I think that hinden should be hindan and befor should be beforan.

I was worried about seond. I can see that being a noun from seon. I finally came across it in Bosworth & Toller but coming under seon meaning “to strain”. If you are going to use it, you want feorrseonde, but I would feel safer with feorrsiene.

Hine ate Grendel should be hine æt Grendel.

I think that licnesesboc should be licnessesboc. The s in –nes doubles up before an ending.

I cannot be sure but I but I have the feeling that the Anglo-Saxons used “one of” as we do so maybe “one of his toys could be “an his plegþinga”.

For taken up and went up I would use upnam and upeode.
Title: Re: Beowulf and Grendel - the early years
Post by: Bowerthane on July 25, 2015, 01:36:27 PM
It looks as if David’s covered everything, give or take “he will” on the tenth line down in the main text which should surely be “he wille”.  So I’ll confine myself to saying how much I enjoyed it.  Thank you again, Phyllis!

Likewise I’m sure there’s nothing wrong with feorrsiene and I’m not getting at it.  Yet I cannot help but suggest something like métingbox or métċiest, as it were ‘picture box’ or ‘picture chest’ for television. 

If I were forced to rationalise, I’d say that feorrsiene seems to imply the televisual process generally, whereas it is a domestic television set ( a sense of the word of Elizabethan origins, unavailable in 1066) we’re talking about, here.

Or not.  You can just ignore me...


Title: Re: Beowulf and Grendel - the early years
Post by: Phyllis on July 25, 2015, 03:36:01 PM
Many thanks to you both for checking my efforts – I am very grateful. My new ambition now is to produce a translation of something where there are no errors! Don’t hold your breath though.

I take David’s point about using “Beowulf” and “Grendel” instead of “Bernard” and “Monster”. I suppose it appealed to my personal sense of humour, although on its own that may not be sufficient justification  :)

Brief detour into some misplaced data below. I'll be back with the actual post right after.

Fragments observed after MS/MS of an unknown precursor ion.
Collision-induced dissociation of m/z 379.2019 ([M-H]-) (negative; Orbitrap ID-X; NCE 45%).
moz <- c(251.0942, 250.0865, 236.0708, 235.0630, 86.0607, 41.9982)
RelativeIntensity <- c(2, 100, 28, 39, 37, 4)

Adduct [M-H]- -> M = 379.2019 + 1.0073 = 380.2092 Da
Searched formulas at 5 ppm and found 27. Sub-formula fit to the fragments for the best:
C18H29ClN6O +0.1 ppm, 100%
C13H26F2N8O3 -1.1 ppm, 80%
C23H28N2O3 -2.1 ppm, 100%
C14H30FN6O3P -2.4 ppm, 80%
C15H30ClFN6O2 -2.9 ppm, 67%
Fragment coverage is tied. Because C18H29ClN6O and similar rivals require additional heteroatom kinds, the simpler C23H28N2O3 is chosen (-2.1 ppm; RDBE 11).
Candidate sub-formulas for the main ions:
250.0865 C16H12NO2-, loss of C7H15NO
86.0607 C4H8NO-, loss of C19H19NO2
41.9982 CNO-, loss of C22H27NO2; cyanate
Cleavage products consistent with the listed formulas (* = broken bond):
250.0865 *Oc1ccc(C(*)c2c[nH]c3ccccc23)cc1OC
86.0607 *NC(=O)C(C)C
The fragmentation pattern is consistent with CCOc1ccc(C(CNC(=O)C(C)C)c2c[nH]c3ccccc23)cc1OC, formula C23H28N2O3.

I would add it felt like it might make it easier for a general audience to follow. Beowulf and Grendel are quite high profile these days thanks to the film of recent years so they would be reasonably familiar characters.  I couldn’t find a word for “monster” that seemed recognisable in modern English either. Bosworth & Toller led me to eoten, and David has helpfully suggested some others. Personally I worry these are quite removed from modern English.

I’d really like to know what others think?

Of course, anyone else wanting to use the translation can easily substitute their preferred option! And if my idea falls flat with the punters I will certainly go back to a more literal translation.

If you aren’t familiar with “Not Now Bernard” I’d recommend a cheeky browse in the children’s book department. One of the reasons I adore David McKee is that his pictures enhance the story so much rather than just illustrating it, and with the pictures there is lots more going on in this story than the text alone suggests. I’d say this is actually a more challenging story than Peace at Last (adorable though that is) – but it needs the pictures! It certainly got our kids talking when they were young  :)

Anyway, I’ll tidy up the text with your amendments and post the final version here in case others wish to use it themselves.

Ic þoncie eow ealle

Phyllis
Title: Re: Beowulf and Grendel - the early years
Post by: Phyllis on July 25, 2015, 03:57:44 PM
Here is the final draft of the translation for anyone who would like a copy

Wes hal

Phyllis


[attachment deleted by admin]
Title: Re: Beowulf and Grendel - the early years
Post by: David on July 25, 2015, 05:08:58 PM

Boewerthane, well spotted “he will”. However I think that it should be “he wile”. Willan, like many verbs whose stem ends in a double letter, drops to a single letter in the 2nd and 3rd person indicative singular. So we get “þu wilt” and “he wile”. Sometimes the subjunctive, which keeps the double letter, is used out of politeness when we would expect the indicative which would give “he wille”. However I do not think that applies here.
 
When I said you want feorrseonde that would be in “beforan þæm feorrseonde”.
“Wacode he feorrseond” would still be correct.
Title: Re: Beowulf and Grendel - the early years
Post by: brian farrell on July 26, 2015, 12:51:51 AM
Heí Phyllis,

I have just read your latest project ... Nice One !

David is correct in that prepositions are often better when they precede/prefix the verb; 'upeode' etc.

I couldn't help but notice that the original, modern English version seems to rely a lot on "went", (although you altered one of them).